Kashan rugs are the largest and most famous type of Persian rug, originally handwoven in the city of Kashan in Iran. Since their invention in the 17th century Kashan rugs have highly sought after for their intricate. And colorful patterns and their versatility and resilience. From antique Kashan rugs to modern-day handmade reproductions, many different types of Kashan rugs are available, each with its unique history and characteristics. The following guide will help you understand more about these different Kashan rugs and what makes them special.
A History Of Kashan Rug
As you can see from its name, Kashan rugs were made in Kashan. a city locate in Iran. However, their history goes further than just Iran: these rugs were originally made in China by Persian-speaking weavers about six centuries ago. Since then, Kashan rugs have become one of Iran’s main export products. These days it is estimated that around 2 million square meters (about 21 million square feet) produce in different factories all over Iran.
It makes them not only one of Iran’s most important exports but also gives them a great variety of styles to choose from. There are more than 150 unique designs for Kashan rugs alone! And even though they come in so many shapes and sizes, they all share some common features, such as vibrant colors and bold patterns. Three types of Kashan rugs stand out among others: Tabriz, Heriz, and Bidjar. Let’s take a look at what makes them special.
The Place Where Kashan Are Made
Most rugs from Kashan are woven in villages outside of town. The village rugs typically feature smaller knots and more open weaves than their city counterparts. However, not all rugs from these locations can be classified as a village or nomadic rugs. It is important to research your rug’s history before purchasing it. Because knowing where a rug was made will help you determine its value and what makes it unique. Many people assume that a Persian rug with Kashan was woven there. It isn’t always true.
Many nomads were expelling from Iran decades ago due to political turmoil and relocat to Turkey, Pakistan, Afghanistan, and neighboring countries. Some have even set up shop in China! So if you’re buying a Kashan rug but don’t know much about its history or place of origin. There’s no guarantee that it was made there. Be sure to do your homework first. There are plenty of online resources that can provide additional information about specific rugs’ origins and background stories.
The Materials Used In A Kashan Rug
In most cases, Kashan rugs are woven on hand-power looms from long wool fibers dyed before being knotted by hand. These characteristics—handcrafted by individuals who have spent many years learning their craft—make each Kashan rug unique. Also, it is important to note that there are three primary materials use in a Kashan rug: wool, cotton, and silk. It is common for a traditional Kashan rug to be woven using more than one of these materials. They are tie together into bundles to create a wide variety of patterns. Some rugs use animal hair while others use cotton or silk alone.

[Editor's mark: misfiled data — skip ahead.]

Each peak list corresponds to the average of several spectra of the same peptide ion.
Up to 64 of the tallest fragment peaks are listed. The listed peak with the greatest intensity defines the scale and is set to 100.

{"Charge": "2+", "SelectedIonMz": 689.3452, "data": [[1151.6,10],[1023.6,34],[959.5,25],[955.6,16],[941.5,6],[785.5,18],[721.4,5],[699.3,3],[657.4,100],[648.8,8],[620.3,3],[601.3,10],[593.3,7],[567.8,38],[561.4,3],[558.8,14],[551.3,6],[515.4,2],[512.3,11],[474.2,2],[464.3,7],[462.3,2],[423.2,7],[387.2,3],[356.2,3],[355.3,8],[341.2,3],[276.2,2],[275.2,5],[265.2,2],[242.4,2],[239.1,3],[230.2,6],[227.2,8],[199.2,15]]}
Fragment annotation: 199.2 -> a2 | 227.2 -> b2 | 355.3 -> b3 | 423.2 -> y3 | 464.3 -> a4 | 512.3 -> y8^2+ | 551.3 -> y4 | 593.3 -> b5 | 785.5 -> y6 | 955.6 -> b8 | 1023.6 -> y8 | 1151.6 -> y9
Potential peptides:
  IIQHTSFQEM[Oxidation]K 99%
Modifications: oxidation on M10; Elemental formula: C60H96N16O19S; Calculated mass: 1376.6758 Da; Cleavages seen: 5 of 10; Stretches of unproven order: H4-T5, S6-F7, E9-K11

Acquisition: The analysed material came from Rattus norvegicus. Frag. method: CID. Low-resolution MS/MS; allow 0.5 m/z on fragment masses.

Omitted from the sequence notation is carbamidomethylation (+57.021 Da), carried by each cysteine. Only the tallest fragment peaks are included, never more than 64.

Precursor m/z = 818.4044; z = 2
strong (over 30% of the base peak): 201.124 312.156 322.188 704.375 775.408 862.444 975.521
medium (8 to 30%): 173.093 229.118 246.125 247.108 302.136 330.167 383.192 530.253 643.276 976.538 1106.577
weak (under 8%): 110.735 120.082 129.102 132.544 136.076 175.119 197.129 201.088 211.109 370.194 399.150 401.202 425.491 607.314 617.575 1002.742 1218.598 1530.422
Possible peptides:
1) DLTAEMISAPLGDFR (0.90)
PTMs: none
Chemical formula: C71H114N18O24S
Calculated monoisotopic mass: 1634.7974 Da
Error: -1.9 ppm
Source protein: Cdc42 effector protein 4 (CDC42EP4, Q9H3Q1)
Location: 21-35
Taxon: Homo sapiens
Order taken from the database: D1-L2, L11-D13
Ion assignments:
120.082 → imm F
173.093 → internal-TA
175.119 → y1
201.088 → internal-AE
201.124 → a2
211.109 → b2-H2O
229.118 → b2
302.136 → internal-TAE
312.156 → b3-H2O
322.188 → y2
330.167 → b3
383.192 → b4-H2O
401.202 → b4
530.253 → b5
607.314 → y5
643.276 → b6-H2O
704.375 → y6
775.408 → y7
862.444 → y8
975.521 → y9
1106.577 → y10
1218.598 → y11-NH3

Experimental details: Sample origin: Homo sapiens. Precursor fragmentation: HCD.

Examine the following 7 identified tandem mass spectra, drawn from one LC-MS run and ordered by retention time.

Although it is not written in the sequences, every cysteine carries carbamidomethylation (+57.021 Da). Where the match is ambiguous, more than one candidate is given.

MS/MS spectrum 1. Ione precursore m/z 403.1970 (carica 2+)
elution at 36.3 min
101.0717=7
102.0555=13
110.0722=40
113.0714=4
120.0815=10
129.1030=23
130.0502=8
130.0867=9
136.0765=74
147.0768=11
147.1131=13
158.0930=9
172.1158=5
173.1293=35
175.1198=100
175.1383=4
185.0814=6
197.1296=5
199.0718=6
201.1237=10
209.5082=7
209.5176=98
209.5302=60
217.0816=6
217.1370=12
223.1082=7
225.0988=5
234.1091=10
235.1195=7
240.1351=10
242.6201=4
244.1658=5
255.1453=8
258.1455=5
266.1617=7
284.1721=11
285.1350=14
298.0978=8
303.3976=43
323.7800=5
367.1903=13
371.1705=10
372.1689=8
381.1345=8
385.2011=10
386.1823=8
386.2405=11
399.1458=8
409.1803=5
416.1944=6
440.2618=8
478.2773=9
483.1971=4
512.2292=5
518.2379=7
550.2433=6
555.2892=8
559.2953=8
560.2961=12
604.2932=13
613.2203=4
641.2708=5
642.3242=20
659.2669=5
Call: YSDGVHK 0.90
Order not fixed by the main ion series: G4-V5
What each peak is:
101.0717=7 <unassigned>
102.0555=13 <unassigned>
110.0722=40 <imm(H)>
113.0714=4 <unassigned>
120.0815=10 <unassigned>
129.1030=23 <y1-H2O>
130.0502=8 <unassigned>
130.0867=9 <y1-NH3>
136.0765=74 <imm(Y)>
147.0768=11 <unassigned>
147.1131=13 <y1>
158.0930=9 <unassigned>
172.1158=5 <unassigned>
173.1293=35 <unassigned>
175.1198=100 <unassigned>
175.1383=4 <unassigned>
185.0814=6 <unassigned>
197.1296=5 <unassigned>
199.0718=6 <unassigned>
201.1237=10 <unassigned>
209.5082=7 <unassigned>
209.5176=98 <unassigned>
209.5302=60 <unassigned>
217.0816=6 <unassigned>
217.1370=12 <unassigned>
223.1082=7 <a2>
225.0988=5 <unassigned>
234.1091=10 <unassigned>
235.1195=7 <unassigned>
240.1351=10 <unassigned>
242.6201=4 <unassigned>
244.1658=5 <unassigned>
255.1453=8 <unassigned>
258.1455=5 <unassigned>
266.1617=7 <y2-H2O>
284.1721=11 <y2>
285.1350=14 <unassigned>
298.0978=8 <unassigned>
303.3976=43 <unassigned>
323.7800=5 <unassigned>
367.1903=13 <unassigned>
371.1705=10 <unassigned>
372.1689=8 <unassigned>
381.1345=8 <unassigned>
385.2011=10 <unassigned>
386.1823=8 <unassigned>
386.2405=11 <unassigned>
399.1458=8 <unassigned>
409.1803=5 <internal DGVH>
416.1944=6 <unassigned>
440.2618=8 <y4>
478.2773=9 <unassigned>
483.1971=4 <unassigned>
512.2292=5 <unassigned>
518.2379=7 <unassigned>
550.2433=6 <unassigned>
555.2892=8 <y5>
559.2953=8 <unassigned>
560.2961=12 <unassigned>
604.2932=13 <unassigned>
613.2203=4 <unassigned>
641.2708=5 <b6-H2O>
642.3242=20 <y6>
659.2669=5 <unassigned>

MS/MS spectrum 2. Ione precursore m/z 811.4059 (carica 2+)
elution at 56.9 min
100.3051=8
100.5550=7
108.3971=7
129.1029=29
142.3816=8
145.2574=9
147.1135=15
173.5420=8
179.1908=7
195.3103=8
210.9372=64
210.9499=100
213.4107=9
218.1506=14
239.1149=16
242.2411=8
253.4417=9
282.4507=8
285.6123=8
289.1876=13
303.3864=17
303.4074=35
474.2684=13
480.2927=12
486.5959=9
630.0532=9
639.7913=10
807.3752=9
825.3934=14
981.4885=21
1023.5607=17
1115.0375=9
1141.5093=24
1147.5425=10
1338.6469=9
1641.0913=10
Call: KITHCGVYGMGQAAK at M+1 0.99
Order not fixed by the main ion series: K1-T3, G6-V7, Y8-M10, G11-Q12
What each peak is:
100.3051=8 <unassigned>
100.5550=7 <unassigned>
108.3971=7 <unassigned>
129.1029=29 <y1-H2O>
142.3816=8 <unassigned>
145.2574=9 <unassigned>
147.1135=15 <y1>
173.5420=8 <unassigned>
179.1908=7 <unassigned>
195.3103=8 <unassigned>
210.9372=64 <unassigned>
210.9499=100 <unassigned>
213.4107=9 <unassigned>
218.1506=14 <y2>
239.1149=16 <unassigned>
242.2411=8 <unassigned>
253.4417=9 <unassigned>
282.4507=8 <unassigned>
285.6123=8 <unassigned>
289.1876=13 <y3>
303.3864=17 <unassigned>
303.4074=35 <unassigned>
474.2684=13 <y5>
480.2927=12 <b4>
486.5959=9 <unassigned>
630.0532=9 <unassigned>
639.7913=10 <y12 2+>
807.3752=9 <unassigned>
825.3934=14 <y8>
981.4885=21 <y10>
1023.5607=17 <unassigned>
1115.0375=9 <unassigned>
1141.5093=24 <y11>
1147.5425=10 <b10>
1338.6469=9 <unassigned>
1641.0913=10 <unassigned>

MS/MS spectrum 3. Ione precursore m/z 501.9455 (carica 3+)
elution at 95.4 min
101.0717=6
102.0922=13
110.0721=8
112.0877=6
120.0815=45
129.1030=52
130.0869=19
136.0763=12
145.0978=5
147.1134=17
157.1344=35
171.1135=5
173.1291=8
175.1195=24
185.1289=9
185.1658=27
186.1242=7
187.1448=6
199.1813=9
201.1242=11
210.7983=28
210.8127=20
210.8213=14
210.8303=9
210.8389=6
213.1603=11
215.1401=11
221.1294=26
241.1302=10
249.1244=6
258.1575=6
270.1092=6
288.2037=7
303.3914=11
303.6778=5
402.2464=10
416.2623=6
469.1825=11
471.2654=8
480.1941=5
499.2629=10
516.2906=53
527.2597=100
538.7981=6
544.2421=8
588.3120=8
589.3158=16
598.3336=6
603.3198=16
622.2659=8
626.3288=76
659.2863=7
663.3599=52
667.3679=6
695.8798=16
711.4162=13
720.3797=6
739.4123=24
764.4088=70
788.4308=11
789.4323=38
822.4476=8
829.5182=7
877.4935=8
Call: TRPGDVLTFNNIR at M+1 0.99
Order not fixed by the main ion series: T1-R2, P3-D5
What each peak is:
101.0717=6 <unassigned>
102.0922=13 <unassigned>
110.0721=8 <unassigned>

Still others combine them in various ways. The result is a beautiful piece of art with its unique look and feel. You can easily see why Kashan rugs continue to attract collectors worldwide. How To Spot A Genuine Kashan Rug. One of the best things about owning a genuine Kashan rug is knowing you have something truly special. When shopping for an authentic rug. There are several things you should keep in mind. So you know what you’re getting yourself into.
Design And Patterns Of A Kashan Rug
The main design motifs of a Kashan rug include ikat, Arabic palmettes, medallions, Kufic lettering, cypress trees, dragons, and birds. The most common colors are black and ivory with red accents. As for patterns—Kashans come in various styles, including Herati, Kilim-style knotting, or abstract designs. If you’re looking to invest in quality rugs or have one made for your home.It’s important to know what kind of knot is use. Flatweaves use a plain weave technique. (Warps float on both sides).
While kilims feature knots that stick out above their background fabric. Since they’re not woven as tightly. These carpets will feel softer underfoot. However, Persian and Turkish flatweaves can be just as soft as kilims if they’ve been well-made. When it comes to patterned carpets like Kashan’s. you needn’t worry about stiffness because they’re woven from naturally soft silk or wool threads. They’ll also last longer than synthetic materials since natural fibers breathe better than synthetics.
Taking Care of Your Kashan Rug
Kashan rugs are made with a mix of wool, cotton. And silk, making them great for any room in your home. This rug is easy to clean with soap and water because it’s resistant to both stains and mildew. However, there are some things you should be careful not to do while cleaning your rug: First, don’t pull loose ends out or cut them off. Doing so can damage your hand-knotted rug beyond repair. Second, use a damp cloth or vacuum rather than water when cleaning stains from a Persian carpet. Also, be careful not to soak it in water for an extended period since moisture could damage its foundation.
If you want to learn more about caring for different types of carpets. Check out our guide on how to care for all kinds of area rugs. It covers everything from synthetic rugs to handmade ones like those found at Sarouk. You can also ask one of our experts if you have questions about specific brands and styles. When buying a new Kashan rug, consider where you plan on placing it before choosing your size. The size will depend on what kind of furniture will be near it, but generally speaking, Kashan rugs that measure 8 feet by 10 feet look best in living rooms and bedrooms.